PHILADELPHIA -- The Philadelphia-area woman who authorities say dubbed herself "Jihad Jane" online pleaded not guilty Thursday in federal court to a four-count indictment charging her in an overseas terrorist plot.
Colleen LaRose, 46, of Pennsburg, appeared in court wearing a
green jumpsuit and corn rows in her blond hair. A May 3 trial date
Authorities say she grew acquainted online with violent
co-conspirators from around the world. They say she posted a
YouTube video in 2008 saying she was "desperate to do something"
to ease the suffering of Muslims.
She was arrested in October 2009 in Philadelphia while returning
to the United States.
LaRose spent most of her life in Texas, where she dropped out of
high school, married at 16 and again at 24, and racked up a few
minor arrests, records show.
After a second divorce, she followed a boyfriend to Pennsylvania
in about 2004 and began caring for his father while he worked long
hours, sometimes on the road. In 2005, she swallowed a handful of
pills in a failed suicide attempt, telling police she was upset
over the death of her father - but did not want to die.
As she moved through her 40s without a job or any outside
hobbies, her boyfriend said, she started spending more time online.
Though her boyfriend, Kurt Gorman, did not consider her
religious, and she apparently never joined a mosque, LaRose had by
2008 declared herself "desperate" to help suffering Muslims in
the YouTube video.
"In my view, she sort of slipped sideways into Islam. ... There
may have been some seduction into it, by one or more people," said
Temple University psychologist Frank Farley.
LaRose and Gorman shared an apartment with his father in
Pennsburg, a quaint if isolated town an hour northwest of
Philadelphia. Just days after the father died last August, she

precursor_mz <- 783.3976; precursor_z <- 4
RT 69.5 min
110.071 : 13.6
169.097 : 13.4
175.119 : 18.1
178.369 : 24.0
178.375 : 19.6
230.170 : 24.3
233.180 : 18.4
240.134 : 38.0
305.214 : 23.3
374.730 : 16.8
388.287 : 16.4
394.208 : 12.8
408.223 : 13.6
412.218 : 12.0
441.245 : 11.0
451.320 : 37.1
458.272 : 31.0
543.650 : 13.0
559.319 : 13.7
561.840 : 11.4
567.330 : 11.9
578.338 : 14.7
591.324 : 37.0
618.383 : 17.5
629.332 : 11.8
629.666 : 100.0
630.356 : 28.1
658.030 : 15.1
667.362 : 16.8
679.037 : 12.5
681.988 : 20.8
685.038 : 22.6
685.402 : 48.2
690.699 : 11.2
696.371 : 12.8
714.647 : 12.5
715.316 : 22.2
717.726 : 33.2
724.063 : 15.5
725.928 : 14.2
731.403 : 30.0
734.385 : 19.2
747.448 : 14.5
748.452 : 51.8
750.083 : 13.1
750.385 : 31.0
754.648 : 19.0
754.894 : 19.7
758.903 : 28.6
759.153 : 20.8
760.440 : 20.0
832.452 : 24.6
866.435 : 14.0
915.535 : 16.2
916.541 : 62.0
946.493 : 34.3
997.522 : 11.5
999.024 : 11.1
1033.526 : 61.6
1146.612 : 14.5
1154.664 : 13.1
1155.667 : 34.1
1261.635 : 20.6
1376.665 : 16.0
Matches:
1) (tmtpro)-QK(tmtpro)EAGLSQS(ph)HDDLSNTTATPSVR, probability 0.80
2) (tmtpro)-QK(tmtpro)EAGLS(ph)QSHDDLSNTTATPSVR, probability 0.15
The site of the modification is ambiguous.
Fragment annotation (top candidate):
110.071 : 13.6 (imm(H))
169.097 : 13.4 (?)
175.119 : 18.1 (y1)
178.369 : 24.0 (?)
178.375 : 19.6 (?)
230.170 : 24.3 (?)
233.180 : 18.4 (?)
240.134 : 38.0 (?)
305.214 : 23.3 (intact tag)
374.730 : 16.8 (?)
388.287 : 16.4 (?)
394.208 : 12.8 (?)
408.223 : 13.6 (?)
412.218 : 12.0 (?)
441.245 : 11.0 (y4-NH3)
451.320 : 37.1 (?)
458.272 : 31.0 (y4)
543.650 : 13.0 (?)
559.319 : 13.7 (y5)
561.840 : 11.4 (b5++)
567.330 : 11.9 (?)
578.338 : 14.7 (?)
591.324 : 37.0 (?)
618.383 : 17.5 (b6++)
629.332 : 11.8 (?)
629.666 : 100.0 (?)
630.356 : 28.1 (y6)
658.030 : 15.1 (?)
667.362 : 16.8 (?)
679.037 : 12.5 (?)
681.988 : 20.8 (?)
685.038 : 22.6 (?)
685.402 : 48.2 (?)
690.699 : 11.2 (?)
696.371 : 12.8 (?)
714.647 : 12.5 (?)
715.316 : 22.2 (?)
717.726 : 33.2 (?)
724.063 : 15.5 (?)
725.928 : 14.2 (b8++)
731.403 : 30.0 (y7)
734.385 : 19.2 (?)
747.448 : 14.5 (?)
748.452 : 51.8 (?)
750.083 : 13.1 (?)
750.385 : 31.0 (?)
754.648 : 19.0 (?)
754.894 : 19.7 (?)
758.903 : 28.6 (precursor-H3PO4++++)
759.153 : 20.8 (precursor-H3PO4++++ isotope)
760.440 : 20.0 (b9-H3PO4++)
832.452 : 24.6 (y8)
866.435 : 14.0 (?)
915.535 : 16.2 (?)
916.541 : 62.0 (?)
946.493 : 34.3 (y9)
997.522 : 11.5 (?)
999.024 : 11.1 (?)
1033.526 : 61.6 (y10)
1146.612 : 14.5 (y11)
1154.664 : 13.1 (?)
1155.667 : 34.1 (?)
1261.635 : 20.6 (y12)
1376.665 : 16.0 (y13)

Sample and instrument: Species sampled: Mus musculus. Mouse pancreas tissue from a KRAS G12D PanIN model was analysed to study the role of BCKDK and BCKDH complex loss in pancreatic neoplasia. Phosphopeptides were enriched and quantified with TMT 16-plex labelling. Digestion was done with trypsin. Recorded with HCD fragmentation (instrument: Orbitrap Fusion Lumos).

stole Gorman's passport and fled to Europe without telling him,
making good on her online pledge to try to kill in the name of
Allah, according to the indictment.
From June 2008 through her Aug. 23, 2009, departure, the woman
who also called herself "Fatima Rose" went online to recruit male
fighters for the cause, recruit women with Western passports to
marry them, and raise money for the holy war, the indictment
She had also agreed to marry one of her overseas contacts, a man
from South Asia who said he could deal bombs and explosives,
according to e-mails recovered by authorities.
He also told her in a March 2009 e-mail to go to Sweden to find
the artist, Lars Vilks.
"I will make this my goal till i achieve it or die trying,"
she wrote back, adding that her blonde American looks would help
her blend in.
Vilks questioned the sophistication of the plotters, seven of
whom were rounded up in Ireland last week, just before LaRose's
indictment was unsealed. Still, he said he was glad LaRose never
got to him. Although she had written the Swedish embassy in March
2009 to ask how to obtain residency, and joined his online artists
group in September, there is no evidence from court documents that
she ever made it to Sweden.
Instead, she was arrested returning to Philadelphia on Oct. 15.